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Legal Research: A Guide to Secondary Resources

Secondary resources in the field of law offer analysis, commentary, or a restatement of primary law and are used to help locate and explain primary sources of law. This guide provides an overview of these materials aimed at the beginning legal researcher.

Introduction

Carol M. Highsmith, photographer. Law Library. Between 1980 and 1990. Lilbrary of Congress Prints & Photographs Division.

The materials used for legal research are generally divided into two broad categories: primary resources and secondary resources. Primary resources contain laws, orders, decisions, or regulations issued by a governmental entity or official, such as a court, legislature, or executive agency; the President; or a state governor. Secondary resources offer analysis, commentary, or a restatement of primary law and are used to help locate and explain primary sources of law. This guide introduces beginner legal researchers to different types of secondary resources and provides links to resources in the Law Library of Congress's collections and online.

Secondary sources may influence a legal decision but do not have the controlling or binding authority of primary sources. The secondary resources discussed in this guide fall into six major categories:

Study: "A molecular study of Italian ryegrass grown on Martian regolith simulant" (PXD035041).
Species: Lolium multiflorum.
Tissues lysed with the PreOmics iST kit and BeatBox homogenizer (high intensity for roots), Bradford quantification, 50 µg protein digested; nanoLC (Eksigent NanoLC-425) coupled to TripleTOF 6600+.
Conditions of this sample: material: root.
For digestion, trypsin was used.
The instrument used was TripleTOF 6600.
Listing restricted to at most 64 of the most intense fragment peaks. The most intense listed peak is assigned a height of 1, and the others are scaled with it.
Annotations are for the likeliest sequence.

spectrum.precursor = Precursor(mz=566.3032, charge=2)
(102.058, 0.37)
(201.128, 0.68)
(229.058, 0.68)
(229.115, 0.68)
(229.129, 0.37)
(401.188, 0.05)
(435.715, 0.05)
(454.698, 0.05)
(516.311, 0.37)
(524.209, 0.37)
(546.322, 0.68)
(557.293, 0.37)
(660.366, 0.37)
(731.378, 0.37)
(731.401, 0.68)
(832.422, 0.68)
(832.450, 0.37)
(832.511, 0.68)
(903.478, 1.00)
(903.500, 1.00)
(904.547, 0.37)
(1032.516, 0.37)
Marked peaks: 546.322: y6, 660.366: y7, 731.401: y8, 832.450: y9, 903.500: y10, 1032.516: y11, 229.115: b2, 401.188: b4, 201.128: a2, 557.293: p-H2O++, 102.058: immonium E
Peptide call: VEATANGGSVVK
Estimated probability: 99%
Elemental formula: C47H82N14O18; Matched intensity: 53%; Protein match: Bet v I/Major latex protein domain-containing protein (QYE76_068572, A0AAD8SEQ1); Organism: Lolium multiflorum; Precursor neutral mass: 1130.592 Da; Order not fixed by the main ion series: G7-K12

1. Definitions (dictionaries with legal terminology and terms defined by law)
  2. Legal Encyclopedias (multi-volume works about many different topics)
  3. Books & Binders (single- or multi-volume works about one particular topic)
  4. Articles (in-depth works about highly specific topics)
  5. Restatements (rules and examples from common law)
  6. Legal Directories (listings of people and organizations)

Secondary Sources: A Great Place to Start

At first glance, it may seem backwards to start your legal research with secondary resources rather than primary resources, but there are good reasons for doing so. Secondary resources are helpful when you are unfamiliar with a topic or area of law and do not know where to start looking for primary sources. They explain basic concepts and cite to primary sources, helping you expand your research, and they help you generate keywords to use when searching through primary resources of law.